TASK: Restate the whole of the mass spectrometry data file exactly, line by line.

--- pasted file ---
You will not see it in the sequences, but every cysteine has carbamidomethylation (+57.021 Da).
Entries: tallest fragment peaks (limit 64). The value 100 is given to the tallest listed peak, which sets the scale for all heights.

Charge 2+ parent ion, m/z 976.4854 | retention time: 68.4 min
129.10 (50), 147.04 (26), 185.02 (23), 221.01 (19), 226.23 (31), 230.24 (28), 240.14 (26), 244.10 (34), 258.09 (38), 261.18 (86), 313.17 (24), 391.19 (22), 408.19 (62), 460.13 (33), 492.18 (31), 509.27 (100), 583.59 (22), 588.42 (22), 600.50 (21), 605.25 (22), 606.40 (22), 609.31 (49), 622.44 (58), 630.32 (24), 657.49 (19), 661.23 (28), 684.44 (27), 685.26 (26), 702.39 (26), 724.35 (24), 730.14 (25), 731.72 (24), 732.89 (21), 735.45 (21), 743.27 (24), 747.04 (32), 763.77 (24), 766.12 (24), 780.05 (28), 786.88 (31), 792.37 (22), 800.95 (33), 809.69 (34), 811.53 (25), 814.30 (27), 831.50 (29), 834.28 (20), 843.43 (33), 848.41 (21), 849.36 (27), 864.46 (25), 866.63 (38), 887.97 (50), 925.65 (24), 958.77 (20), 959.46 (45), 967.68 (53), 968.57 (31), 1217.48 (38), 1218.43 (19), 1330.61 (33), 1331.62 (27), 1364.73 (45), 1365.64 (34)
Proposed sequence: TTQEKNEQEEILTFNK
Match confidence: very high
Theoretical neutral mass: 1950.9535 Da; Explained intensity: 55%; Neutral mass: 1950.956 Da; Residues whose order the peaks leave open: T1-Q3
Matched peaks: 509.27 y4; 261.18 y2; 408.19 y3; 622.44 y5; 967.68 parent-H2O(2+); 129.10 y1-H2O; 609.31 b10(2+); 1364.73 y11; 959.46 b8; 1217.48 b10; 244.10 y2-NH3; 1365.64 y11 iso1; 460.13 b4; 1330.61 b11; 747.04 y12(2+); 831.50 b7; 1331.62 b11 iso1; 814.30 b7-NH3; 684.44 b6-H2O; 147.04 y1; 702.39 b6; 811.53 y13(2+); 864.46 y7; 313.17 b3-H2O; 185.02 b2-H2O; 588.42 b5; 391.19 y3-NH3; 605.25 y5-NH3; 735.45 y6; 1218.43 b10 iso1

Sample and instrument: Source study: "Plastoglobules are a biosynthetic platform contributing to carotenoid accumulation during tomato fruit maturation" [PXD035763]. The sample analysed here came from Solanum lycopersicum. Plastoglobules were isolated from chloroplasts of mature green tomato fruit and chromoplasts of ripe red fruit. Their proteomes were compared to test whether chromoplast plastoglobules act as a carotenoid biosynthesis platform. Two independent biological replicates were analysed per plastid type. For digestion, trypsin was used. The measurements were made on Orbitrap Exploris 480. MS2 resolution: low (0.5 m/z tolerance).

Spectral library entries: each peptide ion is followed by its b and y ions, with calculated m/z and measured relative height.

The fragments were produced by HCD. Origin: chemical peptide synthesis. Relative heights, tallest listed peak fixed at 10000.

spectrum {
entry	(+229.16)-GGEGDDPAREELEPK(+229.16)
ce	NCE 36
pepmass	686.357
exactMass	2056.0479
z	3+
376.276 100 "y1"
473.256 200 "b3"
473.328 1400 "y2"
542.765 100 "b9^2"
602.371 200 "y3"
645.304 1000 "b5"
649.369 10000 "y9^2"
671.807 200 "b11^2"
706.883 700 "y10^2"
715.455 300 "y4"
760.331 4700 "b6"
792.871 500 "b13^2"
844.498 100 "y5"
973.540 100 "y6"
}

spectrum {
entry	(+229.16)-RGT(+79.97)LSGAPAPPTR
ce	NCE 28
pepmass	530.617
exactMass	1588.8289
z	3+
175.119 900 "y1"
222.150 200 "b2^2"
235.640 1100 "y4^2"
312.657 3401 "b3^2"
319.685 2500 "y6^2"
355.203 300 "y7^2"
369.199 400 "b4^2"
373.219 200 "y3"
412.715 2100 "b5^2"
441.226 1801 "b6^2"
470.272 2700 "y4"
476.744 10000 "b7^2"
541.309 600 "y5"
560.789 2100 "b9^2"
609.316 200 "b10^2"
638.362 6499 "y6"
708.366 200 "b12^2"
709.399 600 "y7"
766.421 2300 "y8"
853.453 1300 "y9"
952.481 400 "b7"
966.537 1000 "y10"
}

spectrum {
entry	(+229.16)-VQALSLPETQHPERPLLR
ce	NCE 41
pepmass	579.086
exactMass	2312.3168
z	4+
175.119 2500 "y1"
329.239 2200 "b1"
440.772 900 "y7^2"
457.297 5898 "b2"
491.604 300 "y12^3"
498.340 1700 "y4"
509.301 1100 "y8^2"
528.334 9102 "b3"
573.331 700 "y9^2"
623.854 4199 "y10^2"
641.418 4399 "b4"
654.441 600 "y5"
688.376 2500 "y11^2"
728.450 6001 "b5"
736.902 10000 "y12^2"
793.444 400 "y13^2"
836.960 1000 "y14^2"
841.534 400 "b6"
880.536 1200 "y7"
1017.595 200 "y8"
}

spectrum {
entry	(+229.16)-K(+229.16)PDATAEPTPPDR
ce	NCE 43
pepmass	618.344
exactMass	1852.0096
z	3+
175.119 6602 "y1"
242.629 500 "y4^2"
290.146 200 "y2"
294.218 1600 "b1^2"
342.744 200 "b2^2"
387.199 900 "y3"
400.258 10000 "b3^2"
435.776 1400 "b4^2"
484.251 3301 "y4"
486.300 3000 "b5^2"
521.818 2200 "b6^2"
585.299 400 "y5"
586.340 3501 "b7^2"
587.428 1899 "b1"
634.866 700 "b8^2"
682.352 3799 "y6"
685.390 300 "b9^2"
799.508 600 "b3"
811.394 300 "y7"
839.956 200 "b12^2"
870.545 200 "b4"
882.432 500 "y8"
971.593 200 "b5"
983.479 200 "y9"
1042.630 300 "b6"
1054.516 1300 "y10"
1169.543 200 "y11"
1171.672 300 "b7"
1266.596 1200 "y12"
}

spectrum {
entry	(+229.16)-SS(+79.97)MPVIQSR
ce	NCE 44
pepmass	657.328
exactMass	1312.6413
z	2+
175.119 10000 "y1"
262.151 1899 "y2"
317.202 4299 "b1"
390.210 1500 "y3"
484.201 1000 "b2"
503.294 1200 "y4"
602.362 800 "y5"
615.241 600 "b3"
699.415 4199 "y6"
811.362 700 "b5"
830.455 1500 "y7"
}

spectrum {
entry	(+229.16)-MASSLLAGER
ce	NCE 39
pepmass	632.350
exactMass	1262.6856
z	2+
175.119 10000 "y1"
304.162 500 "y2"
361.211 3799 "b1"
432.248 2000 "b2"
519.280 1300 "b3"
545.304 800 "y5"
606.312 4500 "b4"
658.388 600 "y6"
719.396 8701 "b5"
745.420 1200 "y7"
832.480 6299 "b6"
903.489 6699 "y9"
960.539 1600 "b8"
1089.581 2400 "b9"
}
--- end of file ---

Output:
You will not see it in the sequences, but every cysteine has carbamidomethylation (+57.021 Da).
Entries: tallest fragment peaks (limit 64). The value 100 is given to the tallest listed peak, which sets the scale for all heights.

Charge 2+ parent ion, m/z 976.4854 | retention time: 68.4 min
129.10 (50), 147.04 (26), 185.02 (23), 221.01 (19), 226.23 (31), 230.24 (28), 240.14 (26), 244.10 (34), 258.09 (38), 261.18 (86), 313.17 (24), 391.19 (22), 408.19 (62), 460.13 (33), 492.18 (31), 509.27 (100), 583.59 (22), 588.42 (22), 600.50 (21), 605.25 (22), 606.40 (22), 609.31 (49), 622.44 (58), 630.32 (24), 657.49 (19), 661.23 (28), 684.44 (27), 685.26 (26), 702.39 (26), 724.35 (24), 730.14 (25), 731.72 (24), 732.89 (21), 735.45 (21), 743.27 (24), 747.04 (32), 763.77 (24), 766.12 (24), 780.05 (28), 786.88 (31), 792.37 (22), 800.95 (33), 809.69 (34), 811.53 (25), 814.30 (27), 831.50 (29), 834.28 (20), 843.43 (33), 848.41 (21), 849.36 (27), 864.46 (25), 866.63 (38), 887.97 (50), 925.65 (24), 958.77 (20), 959.46 (45), 967.68 (53), 968.57 (31), 1217.48 (38), 1218.43 (19), 1330.61 (33), 1331.62 (27), 1364.73 (45), 1365.64 (34)
Proposed sequence: TTQEKNEQEEILTFNK
Match confidence: very high
Theoretical neutral mass: 1950.9535 Da; Explained intensity: 55%; Neutral mass: 1950.956 Da; Residues whose order the peaks leave open: T1-Q3
Matched peaks: 509.27 y4; 261.18 y2; 408.19 y3; 622.44 y5; 967.68 parent-H2O(2+); 129.10 y1-H2O; 609.31 b10(2+); 1364.73 y11; 959.46 b8; 1217.48 b10; 244.10 y2-NH3; 1365.64 y11 iso1; 460.13 b4; 1330.61 b11; 747.04 y12(2+); 831.50 b7; 1331.62 b11 iso1; 814.30 b7-NH3; 684.44 b6-H2O; 147.04 y1; 702.39 b6; 811.53 y13(2+); 864.46 y7; 313.17 b3-H2O; 185.02 b2-H2O; 588.42 b5; 391.19 y3-NH3; 605.25 y5-NH3; 735.45 y6; 1218.43 b10 iso1

Sample and instrument: Source study: "Plastoglobules are a biosynthetic platform contributing to carotenoid accumulation during tomato fruit maturation" [PXD035763]. The sample analysed here came from Solanum lycopersicum. Plastoglobules were isolated from chloroplasts of mature green tomato fruit and chromoplasts of ripe red fruit. Their proteomes were compared to test whether chromoplast plastoglobules act as a carotenoid biosynthesis platform. Two independent biological replicates were analysed per plastid type. For digestion, trypsin was used. The measurements were made on Orbitrap Exploris 480. MS2 resolution: low (0.5 m/z tolerance).

Spectral library entries: each peptide ion is followed by its b and y ions, with calculated m/z and measured relative height.

The fragments were produced by HCD. Origin: chemical peptide synthesis. Relative heights, tallest listed peak fixed at 10000.

spectrum {
entry	(+229.16)-GGEGDDPAREELEPK(+229.16)
ce	NCE 36
pepmass	686.357
exactMass	2056.0479
z	3+
376.276 100 "y1"
473.256 200 "b3"
473.328 1400 "y2"
542.765 100 "b9^2"
602.371 200 "y3"
645.304 1000 "b5"
649.369 10000 "y9^2"
671.807 200 "b11^2"
706.883 700 "y10^2"
715.455 300 "y4"
760.331 4700 "b6"
792.871 500 "b13^2"
844.498 100 "y5"
973.540 100 "y6"
}

spectrum {
entry	(+229.16)-RGT(+79.97)LSGAPAPPTR
ce	NCE 28
pepmass	530.617
exactMass	1588.8289
z	3+
175.119 900 "y1"
222.150 200 "b2^2"
235.640 1100 "y4^2"
312.657 3401 "b3^2"
319.685 2500 "y6^2"
355.203 300 "y7^2"
369.199 400 "b4^2"
373.219 200 "y3"
412.715 2100 "b5^2"
441.226 1801 "b6^2"
470.272 2700 "y4"
476.744 10000 "b7^2"
541.309 600 "y5"
560.789 2100 "b9^2"
609.316 200 "b10^2"
638.362 6499 "y6"
708.366 200 "b12^2"
709.399 600 "y7"
766.421 2300 "y8"
853.453 1300 "y9"
952.481 400 "b7"
966.537 1000 "y10"
}

spectrum {
entry	(+229.16)-VQALSLPETQHPERPLLR
ce	NCE 41
pepmass	579.086
exactMass	2312.3168
z	4+
175.119 2500 "y1"
329.239 2200 "b1"
440.772 900 "y7^2"
457.297 5898 "b2"
491.604 300 "y12^3"
498.340 1700 "y4"
509.301 1100 "y8^2"
528.334 9102 "b3"
573.331 700 "y9^2"
623.854 4199 "y10^2"
641.418 4399 "b4"
654.441 600 "y5"
688.376 2500 "y11^2"
728.450 6001 "b5"
736.902 10000 "y12^2"
793.444 400 "y13^2"
836.960 1000 "y14^2"
841.534 400 "b6"
880.536 1200 "y7"
1017.595 200 "y8"
}

spectrum {
entry	(+229.16)-K(+229.16)PDATAEPTPPDR
ce	NCE 43
pepmass	618.344
exactMass	1852.0096
z	3+
175.119 6602 "y1"
242.629 500 "y4^2"
290.146 200 "y2"
294.218 1600 "b1^2"
342.744 200 "b2^2"
387.199 900 "y3"
400.258 10000 "b3^2"
435.776 1400 "b4^2"
484.251 3301 "y4"
486.300 3000 "b5^2"
521.818 2200 "b6^2"
585.299 400 "y5"
586.340 3501 "b7^2"
587.428 1899 "b1"
634.866 700 "b8^2"
682.352 3799 "y6"
685.390 300 "b9^2"
799.508 600 "b3"
811.394 300 "y7"
839.956 200 "b12^2"
870.545 200 "b4"
882.432 500 "y8"
971.593 200 "b5"
983.479 200 "y9"
1042.630 300 "b6"
1054.516 1300 "y10"
1169.543 200 "y11"
1171.672 300 "b7"
1266.596 1200 "y12"
}

spectrum {
entry	(+229.16)-SS(+79.97)MPVIQSR
ce	NCE 44
pepmass	657.328
exactMass	1312.6413
z	2+
175.119 10000 "y1"
262.151 1899 "y2"
317.202 4299 "b1"
390.210 1500 "y3"
484.201 1000 "b2"
503.294 1200 "y4"
602.362 800 "y5"
615.241 600 "b3"
699.415 4199 "y6"
811.362 700 "b5"
830.455 1500 "y7"
}

spectrum {
entry	(+229.16)-MASSLLAGER
ce	NCE 39
pepmass	632.350
exactMass	1262.6856
z	2+
175.119 10000 "y1"
304.162 500 "y2"
361.211 3799 "b1"
432.248 2000 "b2"
519.280 1300 "b3"
545.304 800 "y5"
606.312 4500 "b4"
658.388 600 "y6"
719.396 8701 "b5"
745.420 1200 "y7"
832.480 6299 "b6"
903.489 6699 "y9"
960.539 1600 "b8"
1089.581 2400 "b9"
}